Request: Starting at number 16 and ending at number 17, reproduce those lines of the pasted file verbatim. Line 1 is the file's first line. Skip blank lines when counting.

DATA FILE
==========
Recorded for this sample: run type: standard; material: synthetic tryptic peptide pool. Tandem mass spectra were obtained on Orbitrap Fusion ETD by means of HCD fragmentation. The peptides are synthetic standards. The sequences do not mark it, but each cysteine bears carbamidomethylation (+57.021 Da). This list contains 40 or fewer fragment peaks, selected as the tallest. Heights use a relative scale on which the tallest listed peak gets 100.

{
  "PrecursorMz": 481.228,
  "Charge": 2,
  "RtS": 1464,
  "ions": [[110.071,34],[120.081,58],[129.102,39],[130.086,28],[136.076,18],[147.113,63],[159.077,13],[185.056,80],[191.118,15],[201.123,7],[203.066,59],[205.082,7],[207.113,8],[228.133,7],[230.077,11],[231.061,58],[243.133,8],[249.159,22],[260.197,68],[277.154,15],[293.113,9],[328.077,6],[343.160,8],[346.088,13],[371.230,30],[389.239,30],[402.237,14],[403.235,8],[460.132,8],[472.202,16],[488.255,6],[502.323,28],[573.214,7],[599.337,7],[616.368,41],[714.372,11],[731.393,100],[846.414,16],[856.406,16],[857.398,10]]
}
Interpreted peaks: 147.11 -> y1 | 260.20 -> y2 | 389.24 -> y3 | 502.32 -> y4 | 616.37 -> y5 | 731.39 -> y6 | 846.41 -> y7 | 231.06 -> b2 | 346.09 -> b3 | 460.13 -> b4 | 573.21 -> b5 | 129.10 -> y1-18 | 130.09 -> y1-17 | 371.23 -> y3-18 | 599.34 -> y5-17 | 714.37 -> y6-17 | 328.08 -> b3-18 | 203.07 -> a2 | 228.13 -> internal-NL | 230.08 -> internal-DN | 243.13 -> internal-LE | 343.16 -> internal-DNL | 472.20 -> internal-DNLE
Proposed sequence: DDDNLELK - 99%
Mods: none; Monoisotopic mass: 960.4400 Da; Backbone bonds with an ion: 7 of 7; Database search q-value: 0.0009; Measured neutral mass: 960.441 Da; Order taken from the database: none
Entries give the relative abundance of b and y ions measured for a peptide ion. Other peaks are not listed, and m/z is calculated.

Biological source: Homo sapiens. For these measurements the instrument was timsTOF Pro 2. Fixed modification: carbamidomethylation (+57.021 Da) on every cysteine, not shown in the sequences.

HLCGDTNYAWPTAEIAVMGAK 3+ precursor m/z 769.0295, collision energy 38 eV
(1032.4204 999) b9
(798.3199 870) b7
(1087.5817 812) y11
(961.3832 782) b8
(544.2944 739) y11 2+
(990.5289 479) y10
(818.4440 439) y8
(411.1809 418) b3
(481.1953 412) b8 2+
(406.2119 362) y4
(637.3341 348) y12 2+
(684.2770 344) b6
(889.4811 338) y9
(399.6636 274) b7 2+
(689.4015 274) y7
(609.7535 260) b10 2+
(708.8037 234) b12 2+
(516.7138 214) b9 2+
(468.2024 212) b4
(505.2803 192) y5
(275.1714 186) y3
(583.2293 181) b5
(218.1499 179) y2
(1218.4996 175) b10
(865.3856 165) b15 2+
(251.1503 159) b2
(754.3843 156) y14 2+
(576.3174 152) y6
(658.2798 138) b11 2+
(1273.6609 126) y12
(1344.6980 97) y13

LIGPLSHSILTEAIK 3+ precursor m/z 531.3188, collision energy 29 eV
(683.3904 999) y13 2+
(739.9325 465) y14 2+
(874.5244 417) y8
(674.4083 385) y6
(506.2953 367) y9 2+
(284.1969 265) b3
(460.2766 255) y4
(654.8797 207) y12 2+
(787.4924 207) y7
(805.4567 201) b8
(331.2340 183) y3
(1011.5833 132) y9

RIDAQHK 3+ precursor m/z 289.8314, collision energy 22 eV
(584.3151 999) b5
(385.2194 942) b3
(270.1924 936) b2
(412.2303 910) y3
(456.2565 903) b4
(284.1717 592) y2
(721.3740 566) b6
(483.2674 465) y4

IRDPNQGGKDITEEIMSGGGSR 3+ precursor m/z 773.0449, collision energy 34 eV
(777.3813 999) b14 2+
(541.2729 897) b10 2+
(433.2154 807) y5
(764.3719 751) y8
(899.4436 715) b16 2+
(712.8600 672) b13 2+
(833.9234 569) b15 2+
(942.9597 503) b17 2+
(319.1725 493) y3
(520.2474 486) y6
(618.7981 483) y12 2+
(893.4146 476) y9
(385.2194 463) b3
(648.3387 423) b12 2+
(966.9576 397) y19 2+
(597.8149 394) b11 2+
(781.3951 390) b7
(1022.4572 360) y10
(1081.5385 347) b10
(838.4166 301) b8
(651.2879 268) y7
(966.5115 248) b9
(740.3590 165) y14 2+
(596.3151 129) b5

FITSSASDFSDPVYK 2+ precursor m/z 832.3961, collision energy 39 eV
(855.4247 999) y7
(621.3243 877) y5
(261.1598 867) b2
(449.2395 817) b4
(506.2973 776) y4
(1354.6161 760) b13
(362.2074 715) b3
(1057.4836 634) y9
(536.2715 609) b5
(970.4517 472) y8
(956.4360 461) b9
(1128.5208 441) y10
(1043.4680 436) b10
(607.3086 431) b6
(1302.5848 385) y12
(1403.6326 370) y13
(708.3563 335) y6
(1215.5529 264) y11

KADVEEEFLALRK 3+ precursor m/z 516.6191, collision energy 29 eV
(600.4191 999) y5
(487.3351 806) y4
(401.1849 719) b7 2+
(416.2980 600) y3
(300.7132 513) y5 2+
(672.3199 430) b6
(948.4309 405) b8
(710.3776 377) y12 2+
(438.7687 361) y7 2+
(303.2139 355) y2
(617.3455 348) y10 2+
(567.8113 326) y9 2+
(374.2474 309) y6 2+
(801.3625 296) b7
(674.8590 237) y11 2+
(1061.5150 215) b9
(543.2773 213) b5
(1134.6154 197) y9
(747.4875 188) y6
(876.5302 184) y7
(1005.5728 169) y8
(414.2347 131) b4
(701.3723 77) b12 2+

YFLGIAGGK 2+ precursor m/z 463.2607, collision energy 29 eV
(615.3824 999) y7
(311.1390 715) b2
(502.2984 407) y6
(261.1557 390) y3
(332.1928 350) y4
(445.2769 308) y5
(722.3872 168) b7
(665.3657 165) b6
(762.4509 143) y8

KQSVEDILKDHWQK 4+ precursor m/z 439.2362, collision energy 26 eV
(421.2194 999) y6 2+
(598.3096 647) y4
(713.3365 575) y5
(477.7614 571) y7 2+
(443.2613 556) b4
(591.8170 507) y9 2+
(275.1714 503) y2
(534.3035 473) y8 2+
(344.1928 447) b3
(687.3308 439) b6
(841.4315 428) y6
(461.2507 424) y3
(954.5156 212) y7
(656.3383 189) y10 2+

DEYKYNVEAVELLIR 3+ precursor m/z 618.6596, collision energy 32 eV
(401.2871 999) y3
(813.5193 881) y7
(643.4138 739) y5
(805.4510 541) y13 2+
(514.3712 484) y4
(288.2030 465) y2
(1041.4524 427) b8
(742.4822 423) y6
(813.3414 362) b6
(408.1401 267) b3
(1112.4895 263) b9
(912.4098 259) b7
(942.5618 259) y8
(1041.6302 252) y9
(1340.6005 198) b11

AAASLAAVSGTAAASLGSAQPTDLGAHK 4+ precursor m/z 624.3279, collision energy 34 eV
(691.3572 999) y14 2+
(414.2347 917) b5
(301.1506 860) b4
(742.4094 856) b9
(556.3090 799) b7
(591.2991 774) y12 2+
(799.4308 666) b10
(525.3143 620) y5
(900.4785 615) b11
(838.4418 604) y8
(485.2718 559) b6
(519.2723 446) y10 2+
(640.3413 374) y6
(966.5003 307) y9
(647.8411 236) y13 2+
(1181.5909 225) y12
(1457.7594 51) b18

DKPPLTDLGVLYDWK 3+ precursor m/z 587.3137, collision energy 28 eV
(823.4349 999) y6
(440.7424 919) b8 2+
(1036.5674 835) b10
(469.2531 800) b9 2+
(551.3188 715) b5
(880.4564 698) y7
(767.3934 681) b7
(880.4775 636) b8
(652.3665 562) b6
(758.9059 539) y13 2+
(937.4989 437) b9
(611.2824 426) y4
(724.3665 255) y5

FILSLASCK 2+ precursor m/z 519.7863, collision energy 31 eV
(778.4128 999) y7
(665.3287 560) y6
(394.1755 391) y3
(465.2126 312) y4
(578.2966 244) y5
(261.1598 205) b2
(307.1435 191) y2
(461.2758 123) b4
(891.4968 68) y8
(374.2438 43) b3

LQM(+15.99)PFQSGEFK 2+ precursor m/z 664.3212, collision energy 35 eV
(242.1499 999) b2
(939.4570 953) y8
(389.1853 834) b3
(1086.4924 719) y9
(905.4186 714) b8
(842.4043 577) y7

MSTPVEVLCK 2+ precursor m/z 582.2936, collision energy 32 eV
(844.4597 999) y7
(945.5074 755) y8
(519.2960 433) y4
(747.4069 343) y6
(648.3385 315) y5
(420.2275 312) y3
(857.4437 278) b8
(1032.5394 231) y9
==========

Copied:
(1087.5817 812) y11
(961.3832 782) b8